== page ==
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Posts Tagged ‘Pandora Colin’

The first word that popped into my head at the close of this play was ‘beautiful’. It was beautiful to look at with its simple evocation of the British countryside. It was beautifully written, closing somewhat appropriately with one of its subject’s poems. The performances were beautifully judged characterisations of real people. It also mentions beautiful Tooting!

Nick Dear’s play tells the story of the relationship between British poet Edward Thomas and American poet Robert Frost. Frost comes to Britain for just three years from 1912 to 1915. He makes his name here and returns to the US more famous that when he left. Thomas reviews Frost and they become friends, enjoying long conversational walks in the countryside. Frost encourages Thomas to write poetry, is in awe of his original prose style and champions him both here and back in the US. Their friendship had a depth and intensity that is extraordinary given they only spent time with one another for two years.

Thomas has a strange relationship with his brittle and passionate wife Helen. When he’s with Frost, he treats her with disdain. She is resentful of his bond with Frost and suspicious of his close relationship with family friend Eleanor Farjeon, who seems obsessed with both Thomas and Frost. Yet they are clearly in love. His relationship with his conventional Welsh father is strained when he quits the Civil Service but repaired when he enlists as an army officer. Less than two years after he enlists and Frost has returned to the US he is killed in action. His real success as a poet under his own name is posthumous.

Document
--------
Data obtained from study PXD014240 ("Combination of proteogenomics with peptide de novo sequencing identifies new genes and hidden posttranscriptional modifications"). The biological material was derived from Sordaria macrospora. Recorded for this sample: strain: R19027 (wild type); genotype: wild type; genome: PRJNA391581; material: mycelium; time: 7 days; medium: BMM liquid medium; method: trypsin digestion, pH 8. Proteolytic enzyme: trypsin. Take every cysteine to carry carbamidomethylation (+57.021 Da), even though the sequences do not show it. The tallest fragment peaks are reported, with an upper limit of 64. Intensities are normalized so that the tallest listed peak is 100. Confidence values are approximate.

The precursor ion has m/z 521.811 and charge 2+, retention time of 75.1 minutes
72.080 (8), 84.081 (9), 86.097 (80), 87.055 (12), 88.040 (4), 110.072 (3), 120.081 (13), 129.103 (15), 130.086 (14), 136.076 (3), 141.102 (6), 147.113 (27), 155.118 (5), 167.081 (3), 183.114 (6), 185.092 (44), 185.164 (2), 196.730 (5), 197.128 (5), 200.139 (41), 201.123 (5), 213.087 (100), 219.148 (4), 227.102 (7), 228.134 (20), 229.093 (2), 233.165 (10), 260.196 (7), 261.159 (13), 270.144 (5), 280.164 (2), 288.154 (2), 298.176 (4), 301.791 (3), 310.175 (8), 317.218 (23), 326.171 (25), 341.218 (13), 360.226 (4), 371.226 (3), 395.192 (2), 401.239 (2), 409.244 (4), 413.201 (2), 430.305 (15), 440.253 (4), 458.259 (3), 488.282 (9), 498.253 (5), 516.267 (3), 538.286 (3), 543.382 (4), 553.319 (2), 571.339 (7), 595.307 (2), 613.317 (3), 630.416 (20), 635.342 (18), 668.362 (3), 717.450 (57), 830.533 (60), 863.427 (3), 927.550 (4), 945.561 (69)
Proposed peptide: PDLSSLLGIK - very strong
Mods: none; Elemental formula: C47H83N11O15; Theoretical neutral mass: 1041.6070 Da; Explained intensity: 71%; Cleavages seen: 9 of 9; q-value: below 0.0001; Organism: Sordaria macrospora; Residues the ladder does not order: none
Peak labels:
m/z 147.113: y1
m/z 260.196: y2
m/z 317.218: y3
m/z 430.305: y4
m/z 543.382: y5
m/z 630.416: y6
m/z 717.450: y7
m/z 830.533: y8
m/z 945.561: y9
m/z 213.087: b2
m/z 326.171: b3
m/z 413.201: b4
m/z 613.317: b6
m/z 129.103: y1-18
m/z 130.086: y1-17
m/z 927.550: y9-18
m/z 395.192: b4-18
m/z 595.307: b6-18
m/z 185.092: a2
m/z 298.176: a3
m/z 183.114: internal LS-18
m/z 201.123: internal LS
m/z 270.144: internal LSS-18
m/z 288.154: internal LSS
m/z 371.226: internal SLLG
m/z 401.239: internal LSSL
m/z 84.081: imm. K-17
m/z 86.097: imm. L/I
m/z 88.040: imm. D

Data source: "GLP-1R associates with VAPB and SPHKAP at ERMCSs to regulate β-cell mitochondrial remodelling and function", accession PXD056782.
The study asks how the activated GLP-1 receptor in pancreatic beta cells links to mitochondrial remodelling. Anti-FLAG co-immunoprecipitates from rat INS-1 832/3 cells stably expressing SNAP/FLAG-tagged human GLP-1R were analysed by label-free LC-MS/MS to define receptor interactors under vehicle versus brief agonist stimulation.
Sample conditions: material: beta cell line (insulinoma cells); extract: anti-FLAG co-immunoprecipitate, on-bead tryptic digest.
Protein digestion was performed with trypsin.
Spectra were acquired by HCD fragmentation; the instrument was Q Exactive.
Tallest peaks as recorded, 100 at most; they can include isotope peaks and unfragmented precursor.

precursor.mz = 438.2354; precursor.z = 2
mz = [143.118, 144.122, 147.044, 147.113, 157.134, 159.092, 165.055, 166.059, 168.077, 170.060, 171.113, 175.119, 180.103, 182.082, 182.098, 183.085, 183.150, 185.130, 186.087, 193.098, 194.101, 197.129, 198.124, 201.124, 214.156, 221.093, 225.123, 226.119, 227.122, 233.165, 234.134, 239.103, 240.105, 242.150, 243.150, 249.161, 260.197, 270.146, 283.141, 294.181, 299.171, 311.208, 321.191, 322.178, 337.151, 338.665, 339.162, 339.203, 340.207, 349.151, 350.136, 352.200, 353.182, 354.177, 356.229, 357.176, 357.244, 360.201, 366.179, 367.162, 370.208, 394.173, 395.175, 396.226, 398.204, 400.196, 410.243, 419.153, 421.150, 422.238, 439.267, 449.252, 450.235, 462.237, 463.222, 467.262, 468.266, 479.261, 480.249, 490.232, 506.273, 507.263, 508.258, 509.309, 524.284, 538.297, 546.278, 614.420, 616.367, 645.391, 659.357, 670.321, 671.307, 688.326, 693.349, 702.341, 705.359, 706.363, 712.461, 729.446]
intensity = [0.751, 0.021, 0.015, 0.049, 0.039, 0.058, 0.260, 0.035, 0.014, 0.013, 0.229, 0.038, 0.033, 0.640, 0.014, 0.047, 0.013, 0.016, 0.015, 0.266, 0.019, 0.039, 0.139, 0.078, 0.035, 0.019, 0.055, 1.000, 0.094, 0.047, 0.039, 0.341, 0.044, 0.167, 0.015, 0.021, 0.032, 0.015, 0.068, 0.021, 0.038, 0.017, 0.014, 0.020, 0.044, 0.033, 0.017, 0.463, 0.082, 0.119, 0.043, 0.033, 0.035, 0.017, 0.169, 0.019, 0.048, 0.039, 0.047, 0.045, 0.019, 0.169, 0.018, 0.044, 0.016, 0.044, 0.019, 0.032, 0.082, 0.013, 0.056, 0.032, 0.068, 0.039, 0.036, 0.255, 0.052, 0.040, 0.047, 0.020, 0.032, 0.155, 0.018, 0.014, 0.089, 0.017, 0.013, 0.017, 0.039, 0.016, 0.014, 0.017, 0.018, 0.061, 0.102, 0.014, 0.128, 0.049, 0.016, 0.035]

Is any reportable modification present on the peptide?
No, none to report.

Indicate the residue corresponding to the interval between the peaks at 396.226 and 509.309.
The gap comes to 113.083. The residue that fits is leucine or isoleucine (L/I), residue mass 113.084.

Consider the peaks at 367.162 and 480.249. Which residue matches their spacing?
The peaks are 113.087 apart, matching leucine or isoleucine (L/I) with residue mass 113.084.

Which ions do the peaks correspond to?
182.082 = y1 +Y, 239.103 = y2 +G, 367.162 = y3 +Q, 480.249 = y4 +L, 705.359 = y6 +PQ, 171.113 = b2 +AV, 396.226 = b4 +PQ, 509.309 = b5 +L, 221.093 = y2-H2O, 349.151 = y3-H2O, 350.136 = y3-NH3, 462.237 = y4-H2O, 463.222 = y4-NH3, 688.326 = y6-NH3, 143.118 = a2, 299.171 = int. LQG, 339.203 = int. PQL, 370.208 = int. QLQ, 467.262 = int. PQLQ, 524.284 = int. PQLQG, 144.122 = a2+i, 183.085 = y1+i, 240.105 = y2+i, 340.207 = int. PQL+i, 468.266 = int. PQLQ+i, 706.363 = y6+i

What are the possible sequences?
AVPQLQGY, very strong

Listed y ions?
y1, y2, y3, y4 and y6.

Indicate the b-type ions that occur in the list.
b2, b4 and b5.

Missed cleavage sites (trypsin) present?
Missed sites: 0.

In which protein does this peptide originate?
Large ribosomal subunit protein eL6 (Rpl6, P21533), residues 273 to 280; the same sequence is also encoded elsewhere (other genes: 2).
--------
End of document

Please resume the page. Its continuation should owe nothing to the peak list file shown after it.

The play is not chronological, including flash forwards the forties and fifties when Frost returns to the UK. These are fascinating people living at a fascinating time, which Dear has captured perfectly. The depth of characterisation is extraordinary and he doesn’t waste a moment. Richard Eyre’s direction is faultless and Bob Crowley’s design is just a stage of earth with opaque projections and lighting on the brick wall behind. It’s simple but its beautiful. It has been very rewarding to watch the development of both Hattie Morahan and Pip Carter in recent years and here they give perfectly judged performances as Edward and Helen. Shaun Dooley has great presence as Frost and Pandora Colin is a delight as Eleanor.

I loved everything about this play and it really doesn’t matter if you know nothing about these people or indeed poetry; the play stands alone as a captivating biographical drama. Unmissable.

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With The White Guard, The Habit of Art and this all running in rep. in the Lyttleton at the same time, you’d be forgiven for moving in. I will be showering this ‘lost’ Terence Rattigan play with even more superlatives than I did the other two; it will go down in the NT’s history as one of its great achievements.

Soon after it begins, you think you’re at a Noel Coward play; it doesn’t seem like Rattigan at all. It isn’t until the second act when the depth and complexity comes through. What at first seems to be a satire on the decadent lives of the pre-war upper middle classes soon becomes a fascinating study of relationships and love. Quite why it is rarely produced is beyond me; I love Rattigan’s plays and this is without doubt the best of the seven I’ve seen.

Thea Sharrock’s production is masterly; so subtle and nuanced, every word, expression and movement has meaning. Hildegard Bechtler’s Drawing Room set is so realistic it’s like time travelling back 70 years. It has one of the best acting company’s put together at the National; many of them new to the NT. Adrian Scarborough moves from court jester to knowing friend and confidante (just about the only emotionally intelligent character in the play) seamlessly. Nancy Carroll is so good as the superficial socialite when she break’s down its devastating. Benedict Cumberbatch’s repression is so real you jump when he explodes. In the supporting company, Pandora Colin is a superbly comic party animal and Jenny Galloway a wonderfully pessimistic secretary.

This is such a satisfying theatrical experience – great play, terrific performances, faultless direction & design – you’d be completely bonkers to miss it.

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